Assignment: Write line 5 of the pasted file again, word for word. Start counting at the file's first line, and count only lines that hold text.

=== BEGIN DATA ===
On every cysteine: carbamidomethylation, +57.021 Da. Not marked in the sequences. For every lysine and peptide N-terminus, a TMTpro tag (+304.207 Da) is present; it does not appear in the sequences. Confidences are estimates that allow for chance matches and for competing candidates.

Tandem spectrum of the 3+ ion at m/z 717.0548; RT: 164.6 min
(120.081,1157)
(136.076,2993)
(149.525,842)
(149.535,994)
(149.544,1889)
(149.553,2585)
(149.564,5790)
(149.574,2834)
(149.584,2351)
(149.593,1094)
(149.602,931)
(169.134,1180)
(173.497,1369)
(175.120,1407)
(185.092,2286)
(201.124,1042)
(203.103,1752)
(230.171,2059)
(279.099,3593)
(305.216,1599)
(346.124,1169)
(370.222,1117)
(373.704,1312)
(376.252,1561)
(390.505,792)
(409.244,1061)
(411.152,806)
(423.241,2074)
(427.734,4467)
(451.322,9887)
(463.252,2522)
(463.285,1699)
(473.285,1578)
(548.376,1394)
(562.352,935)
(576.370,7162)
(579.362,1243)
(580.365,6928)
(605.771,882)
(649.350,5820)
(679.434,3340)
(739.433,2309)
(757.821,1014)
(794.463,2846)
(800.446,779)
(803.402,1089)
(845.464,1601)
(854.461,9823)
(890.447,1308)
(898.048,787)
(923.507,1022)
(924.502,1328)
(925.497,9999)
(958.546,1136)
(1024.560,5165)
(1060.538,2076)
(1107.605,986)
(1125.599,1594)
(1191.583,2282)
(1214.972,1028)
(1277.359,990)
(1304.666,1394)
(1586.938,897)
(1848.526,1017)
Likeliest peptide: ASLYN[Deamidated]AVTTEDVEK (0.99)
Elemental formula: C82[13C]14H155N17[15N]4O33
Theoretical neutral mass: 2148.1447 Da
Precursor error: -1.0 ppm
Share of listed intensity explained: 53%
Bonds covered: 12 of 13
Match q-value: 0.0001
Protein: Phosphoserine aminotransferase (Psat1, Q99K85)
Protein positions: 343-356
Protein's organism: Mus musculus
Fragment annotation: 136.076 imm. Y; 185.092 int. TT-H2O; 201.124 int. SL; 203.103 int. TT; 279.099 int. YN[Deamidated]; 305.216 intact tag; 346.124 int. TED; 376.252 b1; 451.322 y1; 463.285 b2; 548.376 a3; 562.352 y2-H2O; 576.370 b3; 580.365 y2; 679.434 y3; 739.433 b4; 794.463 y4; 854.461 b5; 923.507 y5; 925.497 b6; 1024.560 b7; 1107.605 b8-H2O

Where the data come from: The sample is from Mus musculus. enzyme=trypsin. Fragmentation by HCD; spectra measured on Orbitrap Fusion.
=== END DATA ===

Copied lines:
(149.525,842)